Majora Carter gives an impassioned, brilliant speech in the video above, taken from TED in 2006. There’s a number of things she does very, very right from a public speaking perspective. What’s most impressive is the way she uses personal stories to illustrate larger social problems; her family’s migration story became a basis for stats and facts about redlining and economic injustice in the South Bronx, the story of her childhood neighbourhood’s tragic downfall and her brother’s death is used to contrast her experience with her largely white audience, and to point out economic inequality.
But, alas, Mrs Carter falls prey to the same problem that bedevils many TED talkers; she speaks much, much too fast. Facts and figures rush by the audience in a blur. I would guess that is because she is trying to cram a 45-minute speech into her 20-minute time allotment. She would benefit greatly from pairing her speech down and breathing at the end of each thought. A recent study found that pausing 5x in a one-minute speech makes your material more memorable. So take your time! If you are a quick talker, try using a metronome to control the rate at which you speak.
Did you know there is science behind speaking slowly? Researchers from the University of Michigan analyzed the phone calls of telemarketers and found that people who paused frequently during their pitch were more persuasive than callers who spoke uninterrupted. The researchers say people typically pause about five times a minute. This speech pattern sounds more believable to listeners than when you spit out words without any breaks.
Nighat Dad’s speech above is a good example of the power of pausing. She gives a passionate, intelligent speech, with a very powerful premise. But occasionally she rushes, and when she does, her words come out in a nervous jumble, and she has trouble with syntax and grammar. Her speech is markedly better when she pauses at the end of each thought.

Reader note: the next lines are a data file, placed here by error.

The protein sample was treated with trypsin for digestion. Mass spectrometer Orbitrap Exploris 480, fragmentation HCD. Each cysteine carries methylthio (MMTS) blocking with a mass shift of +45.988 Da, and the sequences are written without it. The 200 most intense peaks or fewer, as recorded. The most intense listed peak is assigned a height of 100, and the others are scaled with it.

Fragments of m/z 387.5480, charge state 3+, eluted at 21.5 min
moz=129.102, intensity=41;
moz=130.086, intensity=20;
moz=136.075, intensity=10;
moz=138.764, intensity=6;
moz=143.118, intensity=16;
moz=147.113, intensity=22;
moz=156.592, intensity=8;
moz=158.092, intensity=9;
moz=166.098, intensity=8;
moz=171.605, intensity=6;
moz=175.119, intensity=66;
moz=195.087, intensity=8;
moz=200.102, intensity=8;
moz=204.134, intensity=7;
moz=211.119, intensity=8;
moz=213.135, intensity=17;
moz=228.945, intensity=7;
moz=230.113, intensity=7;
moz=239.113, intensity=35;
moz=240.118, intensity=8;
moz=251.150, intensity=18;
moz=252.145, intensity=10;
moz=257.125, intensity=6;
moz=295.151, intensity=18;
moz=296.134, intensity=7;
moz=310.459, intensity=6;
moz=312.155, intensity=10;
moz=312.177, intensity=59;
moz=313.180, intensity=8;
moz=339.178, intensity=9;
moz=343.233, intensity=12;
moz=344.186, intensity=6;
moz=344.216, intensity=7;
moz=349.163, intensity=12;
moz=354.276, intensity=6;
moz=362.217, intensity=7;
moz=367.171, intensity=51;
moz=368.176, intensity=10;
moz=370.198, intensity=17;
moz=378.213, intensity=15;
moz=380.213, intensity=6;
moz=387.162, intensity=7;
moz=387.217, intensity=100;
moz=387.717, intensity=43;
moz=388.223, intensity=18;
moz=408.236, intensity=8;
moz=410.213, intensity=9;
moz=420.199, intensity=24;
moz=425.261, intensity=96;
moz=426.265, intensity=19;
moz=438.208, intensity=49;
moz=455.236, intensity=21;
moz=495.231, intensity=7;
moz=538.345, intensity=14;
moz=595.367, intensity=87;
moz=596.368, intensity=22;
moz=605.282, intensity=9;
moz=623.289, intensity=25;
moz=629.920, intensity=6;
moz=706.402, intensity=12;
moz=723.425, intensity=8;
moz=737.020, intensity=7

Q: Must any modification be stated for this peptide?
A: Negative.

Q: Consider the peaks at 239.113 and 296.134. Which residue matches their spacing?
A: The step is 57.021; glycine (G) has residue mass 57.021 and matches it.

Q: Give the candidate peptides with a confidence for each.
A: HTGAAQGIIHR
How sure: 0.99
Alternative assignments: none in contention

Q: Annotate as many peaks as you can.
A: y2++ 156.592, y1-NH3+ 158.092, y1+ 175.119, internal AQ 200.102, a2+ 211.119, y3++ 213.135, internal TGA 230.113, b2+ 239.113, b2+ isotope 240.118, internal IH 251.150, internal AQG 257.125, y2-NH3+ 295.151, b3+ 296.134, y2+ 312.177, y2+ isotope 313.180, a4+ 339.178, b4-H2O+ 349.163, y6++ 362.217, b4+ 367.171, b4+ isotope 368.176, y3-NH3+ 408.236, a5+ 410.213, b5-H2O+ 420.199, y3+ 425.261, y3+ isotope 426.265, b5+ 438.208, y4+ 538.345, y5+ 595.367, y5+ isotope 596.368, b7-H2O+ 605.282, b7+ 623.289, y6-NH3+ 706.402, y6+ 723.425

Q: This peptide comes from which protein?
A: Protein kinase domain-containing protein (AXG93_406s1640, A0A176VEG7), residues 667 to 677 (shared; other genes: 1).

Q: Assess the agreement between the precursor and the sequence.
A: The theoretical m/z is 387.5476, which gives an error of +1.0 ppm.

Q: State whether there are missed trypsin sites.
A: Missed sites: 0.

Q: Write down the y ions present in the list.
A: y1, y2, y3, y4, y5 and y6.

A good percentage of my client’s presentations deal with technology and science. There are numerous hurdles to overcome when presenting technology; how to make data interesting, how to use metaphor to make complex concepts digestible, how to use wit and humor to engage the audience, etc. But the most difficult aspect of talking science for many presenters is the manner in which they speak.
I think Pranav Mistry gives a good speech here despite having imperfect English. There are moments when his excitement gets the best of him, and he talks too quickly, but the bulk of his presentation is done at a measured pace. When he takes the time to breathe in between thoughts, and slow down, he is much more clear. These “micro-pauses” allow his brain to process what his articulators (lips, tongue, lower jaw, and soft palate) are doing and gives him a moment to think about language. Most of Mr. Mistry’s pronunciation mistakes (some w-v confusion, syllable stress mistakes, problems with phrasing) occur when he is speaking quickly. His brain doesn’t have time to think about pacing, articulation and the like.
You can imagine the left frontal lobe to be a little like a busy highway. The more congested the neural pathways are that connect the brain together, the less likely they are to transmit information. If you speak fast, you clog your frontal lobe with information, and it cannot do what it does best, produce language. So take your time!
The short answer is yes, but how you do it is very, very important. If you make your product the primary focus of your speech, or Q and A, you will bore the audience, or worse, annoy them. Nobody comes to a major conference like TED to hear a product pitch. People come to hear new ideas. You must be able to craft a dynamic, purposeful, wildly creative premise to your speech first, and then strategically weave mentions of your product into the speech as you develop your material.
Take Elon Musk’s brilliant TED Q and A. The premise of his talk is really the nature of innovation, but he manages to use his three current companies, Tesla, SpaceX, and Solar City, as examples. It never really appears that he is promoting his companies, because his first loyalty is to his premise (the nature of innovation). As long as you prioritize your premise and keep it innovative, inclusive, and not sales oriented, then, ironically perhaps, it is safe to do a little selling.